That, as we conceive, according to the antient constitution and usage of this colony, all laws enacted here for the public peace, welfare and good government thereof, and not repugnant to the laws and statutes of Great Britain, have always been taken and held to be in full force, until your majesty's disallowance thereof is notified here, and that the same may be revised, alter'd and amended, from time to time, as our exigencies may require. But that when a law enacted here hath once received your majesty's approbation, and hath been confirmed, finally enacted, and ratified, the same cannot by the legislature here be revised, altered or amended, without a clause therein to suspend the execution thereof 'til your majesty's pleasure shall be known therein, even tho' our necessities for an immediate revisal, alteration or amendment, be ever so pressing.
We cannot, therefore, but express our deep concern at your majesty's having in such solemn manner confirmed and ratified fifty seven of the 'forementioned revised acts, that we apprehend we have not full power now to revise alter or amend the same, without such suspending clause, which if understood in a strict
and for securing orphans estates; which acts having been found inconvenient, and not to answer the ends thereby intended.
Representa- sense, will subject us to great hardships and inconve the repeal of niences, since it is not within the reach of human forecertain laws. sight to form any laws but what may, from experience, be found to want necessary and sometimes speedy amendments.
Wherefore we pray your majesty will be graciously pleased to take this our unhappy case into your serious consideration, and that you will signify to your lieutenant governor that it was not your royal intention to fix those confirmed laws so unalterably upon us, but that the same may be altered or amended from time to time as the circumstances of this country may require, for the public peace, welfare and good government thereof, and provided the same shall not be repugnant to the laws and statutes of Great-Britain; always having a due regard not to enact any laws to take effect immediately that your majesty hath instructed your governor or commander in chief not to pass without a suspending clause 'till your royal assent may be had thereto.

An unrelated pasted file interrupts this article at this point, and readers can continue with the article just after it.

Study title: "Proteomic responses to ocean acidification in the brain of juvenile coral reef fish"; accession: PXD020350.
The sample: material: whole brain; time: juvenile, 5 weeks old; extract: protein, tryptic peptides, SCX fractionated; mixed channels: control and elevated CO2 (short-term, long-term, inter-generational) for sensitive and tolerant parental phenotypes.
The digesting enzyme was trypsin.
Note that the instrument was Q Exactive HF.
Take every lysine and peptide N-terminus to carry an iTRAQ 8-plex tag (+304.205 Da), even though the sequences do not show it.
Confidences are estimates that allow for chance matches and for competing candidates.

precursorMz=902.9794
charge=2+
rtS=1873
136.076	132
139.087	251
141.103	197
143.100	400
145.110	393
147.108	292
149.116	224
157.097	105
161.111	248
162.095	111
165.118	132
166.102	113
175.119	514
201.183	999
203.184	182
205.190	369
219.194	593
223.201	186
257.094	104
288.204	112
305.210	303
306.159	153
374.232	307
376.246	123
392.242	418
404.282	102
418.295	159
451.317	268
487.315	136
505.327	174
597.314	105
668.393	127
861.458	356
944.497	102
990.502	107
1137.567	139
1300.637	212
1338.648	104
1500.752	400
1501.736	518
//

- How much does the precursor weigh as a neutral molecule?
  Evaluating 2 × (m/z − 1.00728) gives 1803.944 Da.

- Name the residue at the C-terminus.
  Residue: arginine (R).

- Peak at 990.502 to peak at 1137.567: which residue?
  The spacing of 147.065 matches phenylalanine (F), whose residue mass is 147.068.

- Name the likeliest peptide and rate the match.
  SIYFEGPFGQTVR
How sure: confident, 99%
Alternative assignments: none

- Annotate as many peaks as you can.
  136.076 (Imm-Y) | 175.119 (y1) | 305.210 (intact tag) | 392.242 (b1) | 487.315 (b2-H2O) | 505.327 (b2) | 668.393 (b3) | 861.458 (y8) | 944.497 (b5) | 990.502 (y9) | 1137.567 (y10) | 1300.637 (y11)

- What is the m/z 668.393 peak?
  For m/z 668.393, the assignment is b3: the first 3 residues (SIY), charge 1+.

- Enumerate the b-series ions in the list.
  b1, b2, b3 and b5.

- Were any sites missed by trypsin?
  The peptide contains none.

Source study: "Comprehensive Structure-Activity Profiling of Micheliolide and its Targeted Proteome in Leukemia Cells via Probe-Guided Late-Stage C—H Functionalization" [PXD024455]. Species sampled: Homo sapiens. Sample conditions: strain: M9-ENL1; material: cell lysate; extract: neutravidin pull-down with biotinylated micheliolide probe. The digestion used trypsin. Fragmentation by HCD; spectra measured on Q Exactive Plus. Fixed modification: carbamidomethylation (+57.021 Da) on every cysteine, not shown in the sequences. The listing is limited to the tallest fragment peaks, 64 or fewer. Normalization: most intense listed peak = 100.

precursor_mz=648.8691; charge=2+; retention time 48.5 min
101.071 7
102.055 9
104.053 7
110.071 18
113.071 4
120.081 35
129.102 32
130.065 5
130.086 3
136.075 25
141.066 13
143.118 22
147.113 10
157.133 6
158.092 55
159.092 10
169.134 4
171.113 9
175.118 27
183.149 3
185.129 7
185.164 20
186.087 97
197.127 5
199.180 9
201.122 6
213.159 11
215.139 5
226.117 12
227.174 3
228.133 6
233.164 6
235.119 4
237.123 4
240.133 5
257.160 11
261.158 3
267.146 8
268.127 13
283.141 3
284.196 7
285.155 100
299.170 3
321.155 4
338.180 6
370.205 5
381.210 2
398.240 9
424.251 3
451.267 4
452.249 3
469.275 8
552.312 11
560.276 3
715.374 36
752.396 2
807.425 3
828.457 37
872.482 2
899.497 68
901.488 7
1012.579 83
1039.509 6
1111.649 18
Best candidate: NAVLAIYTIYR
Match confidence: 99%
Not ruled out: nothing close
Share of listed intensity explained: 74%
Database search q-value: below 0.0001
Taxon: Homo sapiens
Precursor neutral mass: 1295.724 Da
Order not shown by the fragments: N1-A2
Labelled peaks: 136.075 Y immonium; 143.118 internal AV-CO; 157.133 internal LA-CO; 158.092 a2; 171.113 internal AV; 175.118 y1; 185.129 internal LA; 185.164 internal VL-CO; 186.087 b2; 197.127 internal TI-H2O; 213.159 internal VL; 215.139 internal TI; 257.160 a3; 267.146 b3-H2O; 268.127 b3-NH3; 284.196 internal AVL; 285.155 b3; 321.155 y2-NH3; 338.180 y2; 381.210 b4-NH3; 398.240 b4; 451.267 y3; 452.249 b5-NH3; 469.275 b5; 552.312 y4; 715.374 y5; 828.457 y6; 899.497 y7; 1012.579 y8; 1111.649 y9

Our gratitude will not suffer us to conclude this our humble address and representation, without acknowledging a just sense of your majesty's wisdom in repealing certain of our revised laws, which upon our further consideration, occasioned by your majesty's order in council aforesaid, we are convinced were, by some omissions, not fitly framed, fully to answer the purposes for which they were intended.
And we pray that the same Divine Providence which hath hitherto continued your majesty a blessing to all your good subjects, may preserve your majesty in the peaceable enjoyment of your Throne to a fullness of days; when you may willingly resign the same to your illustrious offspring, to whom the same duty, loyalty, and obedience, will ever be paid by your faithful people of Virginia.
An Act for allowing Fairs to be kept in the town of
II. Be it therefore enacted, by the Lieutenant Gover- Repeal of the nor, Council, and Burgesses, of this present General recited acts. Assembly, and it is hereby enacted. by the authority of the
Representa. tion against
An Act for establishing a town in Augusta county, and allowing Fairs to be kept therein. These acts are agreeable to others passed in former the repeal of Assemblies, and their preambles shew their utility and certain laws design. The small number of inhabitants, and the want of persons properly qualified to constitute a corporation, is the reason that your majesty's lieutenant governor hath not granted these towns a charter.